When a U.S. House committee signed off on their version of the Farm Bill last month, they proposed an unusual twist to the Fresh Fruit and Vegetable Program that each year introduces thousands of low-income elementary school students to their first tastes of such items as kohlrabi, kiwi fruit, pomegranates, and peaches.
The committee wants the program to allow the snacks made with fresh produce served at these schools to include frozen, canned, and dried varieties of the same fruits and veggies.
The program explicitly excludes these items now, which is fine by Nathalie Means, the principal of Jefferson Elementary in St. Louis, one of several schools in the district that participates. Over the last four years, she’s been able to introduce her students to fresh pineapples, red pears, celery, and plantains, among other produce items.
“We haven’t discovered any item that they won’t eat,” Means said of her students, who are unlikely to encounter fresh versions of these items at home.
They just aren’t in the budget for some families, which Gitta Grether-Sweeney, director of nutrition services for schools in Portland, learned firsthand. When she spent a week buying food using the same amount of money a family on food stamps would have to spend, Grether-Sweeney discovered quickly that fresh fruit and vegetables weren’t in her budget.
“These kids need the fresh because of their economic status at home,” she said. “Fresh fruit: underline, exclamation point, ‘fresh’.”
The 10-year-old Fresh Fruit and Vegetable Program, which began with four states and the Zuni tribe in New Mexico, now operates in all 50 states and several U.S. territories. More than 4,000 elementary schools participate, and the program has an annual budget of $150 million—or nearly $1 billion each time the Farm Bill is renewed.
And that’s what’s driving the House proposal, first reported in The Washington Post, said Kristy Anderson, a government relations manager for the American Heart Association, in Washington. It’s the same group who wanted a small amount of tomato paste on a slice of pizza to count as a serving of vegetables in school lunches, she said.
The American Heart Association supports federal dietary guidelines, which endorse consumption of all forms of fruits and vegetables as part of a healthy diet, Anderson said, but added, “we’re also evidence-based. The evidence shows that the population this program is targeting does not get the recommended amount of fresh vegetables” and fruit.
An evaluation of the program last year found that students at schools participating in the Fresh Fruit and Vegetables Program ate an average of a quarter cup more fresh produce per day than students at schools without the program, and consumed almost no additional calories in the process.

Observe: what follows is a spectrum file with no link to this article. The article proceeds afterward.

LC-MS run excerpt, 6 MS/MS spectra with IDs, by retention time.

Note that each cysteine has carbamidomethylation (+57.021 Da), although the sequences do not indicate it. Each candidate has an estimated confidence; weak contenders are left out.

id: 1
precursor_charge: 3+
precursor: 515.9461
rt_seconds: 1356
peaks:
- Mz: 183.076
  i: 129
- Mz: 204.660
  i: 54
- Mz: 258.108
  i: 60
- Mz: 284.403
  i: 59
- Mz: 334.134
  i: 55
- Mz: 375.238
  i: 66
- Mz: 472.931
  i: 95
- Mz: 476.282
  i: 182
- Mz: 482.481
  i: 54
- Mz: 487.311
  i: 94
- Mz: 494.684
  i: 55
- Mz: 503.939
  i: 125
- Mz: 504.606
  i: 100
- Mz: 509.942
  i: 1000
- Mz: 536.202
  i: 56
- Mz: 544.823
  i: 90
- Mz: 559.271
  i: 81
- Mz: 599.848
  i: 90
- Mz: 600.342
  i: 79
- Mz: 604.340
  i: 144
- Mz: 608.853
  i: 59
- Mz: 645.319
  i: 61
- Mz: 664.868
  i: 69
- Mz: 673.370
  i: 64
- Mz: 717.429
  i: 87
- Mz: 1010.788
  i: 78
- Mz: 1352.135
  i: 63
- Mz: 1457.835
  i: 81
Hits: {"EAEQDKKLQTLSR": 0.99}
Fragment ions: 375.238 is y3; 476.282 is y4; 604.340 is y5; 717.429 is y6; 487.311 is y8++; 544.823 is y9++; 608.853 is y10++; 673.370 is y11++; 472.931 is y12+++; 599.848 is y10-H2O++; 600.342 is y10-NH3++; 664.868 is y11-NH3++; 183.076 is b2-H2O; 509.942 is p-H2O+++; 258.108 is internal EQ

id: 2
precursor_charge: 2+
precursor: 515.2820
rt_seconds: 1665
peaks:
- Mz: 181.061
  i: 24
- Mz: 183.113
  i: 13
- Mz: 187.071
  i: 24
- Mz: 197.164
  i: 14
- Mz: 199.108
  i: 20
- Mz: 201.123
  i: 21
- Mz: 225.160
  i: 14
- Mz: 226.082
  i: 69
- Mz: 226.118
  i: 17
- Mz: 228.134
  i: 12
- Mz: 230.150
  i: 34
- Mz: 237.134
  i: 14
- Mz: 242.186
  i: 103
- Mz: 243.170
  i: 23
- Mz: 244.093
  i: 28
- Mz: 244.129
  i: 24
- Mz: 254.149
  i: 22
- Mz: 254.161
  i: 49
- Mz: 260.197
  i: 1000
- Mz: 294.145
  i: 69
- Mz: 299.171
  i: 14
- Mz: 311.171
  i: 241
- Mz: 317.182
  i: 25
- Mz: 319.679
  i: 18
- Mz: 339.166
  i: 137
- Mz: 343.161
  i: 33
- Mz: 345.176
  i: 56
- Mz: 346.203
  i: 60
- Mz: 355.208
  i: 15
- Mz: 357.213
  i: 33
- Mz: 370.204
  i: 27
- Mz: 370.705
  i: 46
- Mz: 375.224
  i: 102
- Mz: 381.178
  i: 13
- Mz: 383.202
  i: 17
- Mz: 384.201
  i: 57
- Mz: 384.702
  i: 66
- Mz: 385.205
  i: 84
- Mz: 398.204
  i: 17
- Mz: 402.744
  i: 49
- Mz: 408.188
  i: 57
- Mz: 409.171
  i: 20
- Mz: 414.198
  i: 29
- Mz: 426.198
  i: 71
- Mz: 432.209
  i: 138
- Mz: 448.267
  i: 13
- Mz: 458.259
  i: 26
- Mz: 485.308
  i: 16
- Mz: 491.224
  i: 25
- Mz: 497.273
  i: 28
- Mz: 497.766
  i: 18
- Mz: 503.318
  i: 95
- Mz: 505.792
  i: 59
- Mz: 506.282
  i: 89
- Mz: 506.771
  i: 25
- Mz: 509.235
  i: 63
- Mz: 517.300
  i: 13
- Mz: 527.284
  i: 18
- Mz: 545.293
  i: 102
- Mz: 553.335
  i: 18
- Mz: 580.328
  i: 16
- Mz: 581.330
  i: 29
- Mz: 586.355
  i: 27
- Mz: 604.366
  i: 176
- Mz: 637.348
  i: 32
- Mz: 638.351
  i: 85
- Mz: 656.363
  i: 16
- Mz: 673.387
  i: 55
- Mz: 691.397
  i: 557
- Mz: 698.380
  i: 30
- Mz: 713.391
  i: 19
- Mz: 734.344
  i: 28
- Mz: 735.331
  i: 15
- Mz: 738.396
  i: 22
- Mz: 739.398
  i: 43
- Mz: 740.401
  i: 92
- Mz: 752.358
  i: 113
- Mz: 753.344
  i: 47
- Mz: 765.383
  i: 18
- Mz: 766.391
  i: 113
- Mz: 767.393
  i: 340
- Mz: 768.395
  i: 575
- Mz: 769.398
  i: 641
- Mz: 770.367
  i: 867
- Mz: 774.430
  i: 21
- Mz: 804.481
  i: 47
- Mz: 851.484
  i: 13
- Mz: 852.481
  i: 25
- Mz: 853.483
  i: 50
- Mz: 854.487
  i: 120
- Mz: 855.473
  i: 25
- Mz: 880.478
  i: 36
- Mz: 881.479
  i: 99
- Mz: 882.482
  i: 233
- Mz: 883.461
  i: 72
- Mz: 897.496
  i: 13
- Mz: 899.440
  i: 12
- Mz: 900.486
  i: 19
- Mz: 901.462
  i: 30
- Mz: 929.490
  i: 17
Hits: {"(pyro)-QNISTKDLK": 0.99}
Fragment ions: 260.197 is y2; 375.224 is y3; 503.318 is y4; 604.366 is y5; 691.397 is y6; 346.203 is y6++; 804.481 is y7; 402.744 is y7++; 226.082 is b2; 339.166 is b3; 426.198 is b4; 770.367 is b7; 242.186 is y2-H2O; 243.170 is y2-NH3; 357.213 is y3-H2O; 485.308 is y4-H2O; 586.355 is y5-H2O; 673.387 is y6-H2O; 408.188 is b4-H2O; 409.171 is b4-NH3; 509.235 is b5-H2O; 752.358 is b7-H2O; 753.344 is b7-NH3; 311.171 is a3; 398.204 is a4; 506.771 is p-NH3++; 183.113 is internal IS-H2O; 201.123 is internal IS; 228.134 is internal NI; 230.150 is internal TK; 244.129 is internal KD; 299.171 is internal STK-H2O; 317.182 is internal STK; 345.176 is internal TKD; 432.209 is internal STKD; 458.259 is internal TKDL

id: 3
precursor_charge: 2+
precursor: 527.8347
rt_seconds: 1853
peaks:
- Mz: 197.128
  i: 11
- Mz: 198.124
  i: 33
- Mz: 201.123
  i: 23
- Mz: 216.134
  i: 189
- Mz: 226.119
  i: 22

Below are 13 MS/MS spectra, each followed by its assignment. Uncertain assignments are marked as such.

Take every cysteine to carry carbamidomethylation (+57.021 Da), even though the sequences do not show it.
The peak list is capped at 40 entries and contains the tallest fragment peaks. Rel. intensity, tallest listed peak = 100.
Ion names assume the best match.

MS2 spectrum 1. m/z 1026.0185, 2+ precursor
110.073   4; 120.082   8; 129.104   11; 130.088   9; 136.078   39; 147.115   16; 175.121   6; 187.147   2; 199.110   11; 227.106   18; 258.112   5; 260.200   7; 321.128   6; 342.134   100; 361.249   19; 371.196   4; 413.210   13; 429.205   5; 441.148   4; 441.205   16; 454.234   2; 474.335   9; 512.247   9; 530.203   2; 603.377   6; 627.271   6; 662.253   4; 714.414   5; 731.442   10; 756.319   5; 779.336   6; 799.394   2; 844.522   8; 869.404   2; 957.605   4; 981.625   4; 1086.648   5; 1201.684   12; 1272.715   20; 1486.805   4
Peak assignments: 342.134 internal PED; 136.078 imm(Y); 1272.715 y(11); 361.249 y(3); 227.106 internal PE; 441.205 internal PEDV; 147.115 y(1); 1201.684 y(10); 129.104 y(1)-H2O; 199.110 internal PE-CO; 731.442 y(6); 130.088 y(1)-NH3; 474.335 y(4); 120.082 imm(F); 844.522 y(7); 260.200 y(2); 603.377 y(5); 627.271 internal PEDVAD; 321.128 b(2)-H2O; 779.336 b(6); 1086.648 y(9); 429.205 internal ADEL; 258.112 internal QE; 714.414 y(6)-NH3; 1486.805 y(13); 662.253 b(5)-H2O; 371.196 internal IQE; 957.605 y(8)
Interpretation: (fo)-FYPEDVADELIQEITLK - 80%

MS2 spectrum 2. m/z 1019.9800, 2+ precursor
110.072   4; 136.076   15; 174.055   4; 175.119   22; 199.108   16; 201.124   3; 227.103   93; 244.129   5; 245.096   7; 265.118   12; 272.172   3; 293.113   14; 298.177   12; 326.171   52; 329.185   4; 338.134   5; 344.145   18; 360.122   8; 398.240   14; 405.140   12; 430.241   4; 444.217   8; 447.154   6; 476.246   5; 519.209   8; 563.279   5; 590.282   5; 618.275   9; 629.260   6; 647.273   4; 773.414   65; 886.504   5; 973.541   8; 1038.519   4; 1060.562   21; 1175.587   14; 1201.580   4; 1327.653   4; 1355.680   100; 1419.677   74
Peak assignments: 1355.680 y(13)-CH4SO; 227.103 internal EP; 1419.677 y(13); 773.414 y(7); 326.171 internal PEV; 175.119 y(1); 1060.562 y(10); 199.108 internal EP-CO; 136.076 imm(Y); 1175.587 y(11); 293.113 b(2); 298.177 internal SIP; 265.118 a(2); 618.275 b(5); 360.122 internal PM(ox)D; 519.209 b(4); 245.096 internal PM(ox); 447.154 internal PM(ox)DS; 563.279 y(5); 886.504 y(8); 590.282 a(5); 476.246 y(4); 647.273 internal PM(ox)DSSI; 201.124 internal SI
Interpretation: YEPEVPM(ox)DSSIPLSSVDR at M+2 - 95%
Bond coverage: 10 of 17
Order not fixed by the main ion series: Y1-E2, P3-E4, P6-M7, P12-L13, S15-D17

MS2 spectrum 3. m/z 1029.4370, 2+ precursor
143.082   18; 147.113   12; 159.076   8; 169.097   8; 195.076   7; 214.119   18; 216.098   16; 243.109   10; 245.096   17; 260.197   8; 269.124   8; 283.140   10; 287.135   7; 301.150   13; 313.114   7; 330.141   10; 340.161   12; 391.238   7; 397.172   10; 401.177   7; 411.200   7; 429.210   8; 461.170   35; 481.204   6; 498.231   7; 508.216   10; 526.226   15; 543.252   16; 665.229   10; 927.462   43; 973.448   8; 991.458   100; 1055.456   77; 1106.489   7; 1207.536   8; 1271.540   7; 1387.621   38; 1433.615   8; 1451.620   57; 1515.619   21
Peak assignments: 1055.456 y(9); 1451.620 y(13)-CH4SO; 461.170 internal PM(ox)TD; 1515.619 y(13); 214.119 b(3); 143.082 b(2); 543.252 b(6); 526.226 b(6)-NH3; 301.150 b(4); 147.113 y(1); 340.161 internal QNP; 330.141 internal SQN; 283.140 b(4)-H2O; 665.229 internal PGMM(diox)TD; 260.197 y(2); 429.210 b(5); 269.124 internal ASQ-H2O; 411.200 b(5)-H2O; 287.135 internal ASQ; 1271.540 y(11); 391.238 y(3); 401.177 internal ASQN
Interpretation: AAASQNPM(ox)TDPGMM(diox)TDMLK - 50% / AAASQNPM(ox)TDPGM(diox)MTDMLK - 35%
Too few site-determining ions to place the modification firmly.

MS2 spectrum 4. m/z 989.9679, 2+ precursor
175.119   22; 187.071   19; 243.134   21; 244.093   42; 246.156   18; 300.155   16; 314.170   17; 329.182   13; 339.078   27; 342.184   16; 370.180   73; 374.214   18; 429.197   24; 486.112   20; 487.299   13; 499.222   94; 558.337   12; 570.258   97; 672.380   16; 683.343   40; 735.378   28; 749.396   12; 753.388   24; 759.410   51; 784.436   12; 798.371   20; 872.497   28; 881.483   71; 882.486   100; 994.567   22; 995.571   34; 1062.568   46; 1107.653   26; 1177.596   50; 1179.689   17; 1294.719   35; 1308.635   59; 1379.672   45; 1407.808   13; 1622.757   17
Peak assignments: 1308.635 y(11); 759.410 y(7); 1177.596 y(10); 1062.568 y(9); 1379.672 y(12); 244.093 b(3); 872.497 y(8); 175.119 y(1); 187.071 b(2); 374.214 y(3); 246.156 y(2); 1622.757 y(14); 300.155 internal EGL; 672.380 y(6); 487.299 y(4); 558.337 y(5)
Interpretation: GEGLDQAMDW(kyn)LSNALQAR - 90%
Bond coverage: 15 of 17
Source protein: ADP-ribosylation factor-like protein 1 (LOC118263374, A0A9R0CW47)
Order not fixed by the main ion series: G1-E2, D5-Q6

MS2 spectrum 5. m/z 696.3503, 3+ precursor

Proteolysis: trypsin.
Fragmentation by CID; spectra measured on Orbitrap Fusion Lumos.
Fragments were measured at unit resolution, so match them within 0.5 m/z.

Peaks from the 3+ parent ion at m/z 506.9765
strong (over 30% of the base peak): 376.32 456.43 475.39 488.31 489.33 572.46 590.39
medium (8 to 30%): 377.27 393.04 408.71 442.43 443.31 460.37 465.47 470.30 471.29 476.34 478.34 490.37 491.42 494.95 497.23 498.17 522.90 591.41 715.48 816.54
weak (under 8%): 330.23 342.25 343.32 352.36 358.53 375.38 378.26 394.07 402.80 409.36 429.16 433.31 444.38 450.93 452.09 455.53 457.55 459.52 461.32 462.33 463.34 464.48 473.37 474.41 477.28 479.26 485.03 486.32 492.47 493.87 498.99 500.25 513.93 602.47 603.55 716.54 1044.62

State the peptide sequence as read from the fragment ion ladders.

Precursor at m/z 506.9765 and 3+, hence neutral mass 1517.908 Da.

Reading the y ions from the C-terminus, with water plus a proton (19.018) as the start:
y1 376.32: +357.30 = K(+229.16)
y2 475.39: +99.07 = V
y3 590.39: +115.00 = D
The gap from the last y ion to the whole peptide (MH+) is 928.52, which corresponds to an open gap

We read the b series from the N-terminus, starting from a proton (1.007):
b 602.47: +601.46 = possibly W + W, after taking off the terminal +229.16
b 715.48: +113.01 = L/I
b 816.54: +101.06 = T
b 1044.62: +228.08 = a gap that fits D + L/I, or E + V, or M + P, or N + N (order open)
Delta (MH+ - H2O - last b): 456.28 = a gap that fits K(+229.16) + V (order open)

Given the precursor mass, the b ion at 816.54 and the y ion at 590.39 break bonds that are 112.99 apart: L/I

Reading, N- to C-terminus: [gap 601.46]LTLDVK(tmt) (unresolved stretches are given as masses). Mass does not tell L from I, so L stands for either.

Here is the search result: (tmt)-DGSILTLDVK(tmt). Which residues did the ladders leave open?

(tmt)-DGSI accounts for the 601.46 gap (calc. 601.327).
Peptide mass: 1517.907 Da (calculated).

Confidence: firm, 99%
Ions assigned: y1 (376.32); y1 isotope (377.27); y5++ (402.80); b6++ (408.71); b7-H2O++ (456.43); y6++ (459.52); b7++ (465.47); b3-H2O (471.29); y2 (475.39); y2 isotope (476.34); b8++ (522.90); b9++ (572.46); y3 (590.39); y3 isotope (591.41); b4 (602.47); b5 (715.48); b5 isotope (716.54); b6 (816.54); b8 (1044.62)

“It is immensely popular not only with children but with school administrators,” Anderson said. “Children are asking for these fruits and vegetables in their homes. These are kids who think pears come from a can.”
But some members of the agribusiness community don’t like being cut out of the school produce picture—even though many school lunches and breakfasts, far larger programs, include frozen, canned, and dried fruits and vegetables.
“This expansion will give schools year-round access to the widest possible variety of healthy and affordable fruits and vegetables in all forms, including frozen,” said Kraig R. Naasz, chief executive officer of the American Frozen Food Institute in McLean, Va. He credited agriculture committee Chairman Frank Lucas, R-Okla., and Rep. Collin Peterson, D-Minn., in particular.
Whether there’s an argument to be made about the nutritional equivalence of unprocessed produce and its frozen, dried, and canned counterparts may not matter: The proposal to expand the program may not get any traction in the Senate.
Sen. Tom Harkin, D-Iowa, created the program, and he has reiterated his desire to keep it pure.
“I’m regularly lobbied to add nuts to the program, to add dried fruits to the program, to add canned and frozen fruits and vegetables to the program,” Harkin said in a speech last year to the United Fresh Produce Association. “Hell, I once had someone suggest that Congress add beef jerky to the program.
“Every day we spend mired in countless debates over the merits of pistachios or Craisins is a day that we do not spend fighting for the Fresh Fruit and Vegetable Program and arguing for why it should be expanded and protected,” he continued. “Continuing the success of the Fresh Fruit and Vegetable Program depends on being united and focused on protecting the program, rather than divided and protecting individual interests.”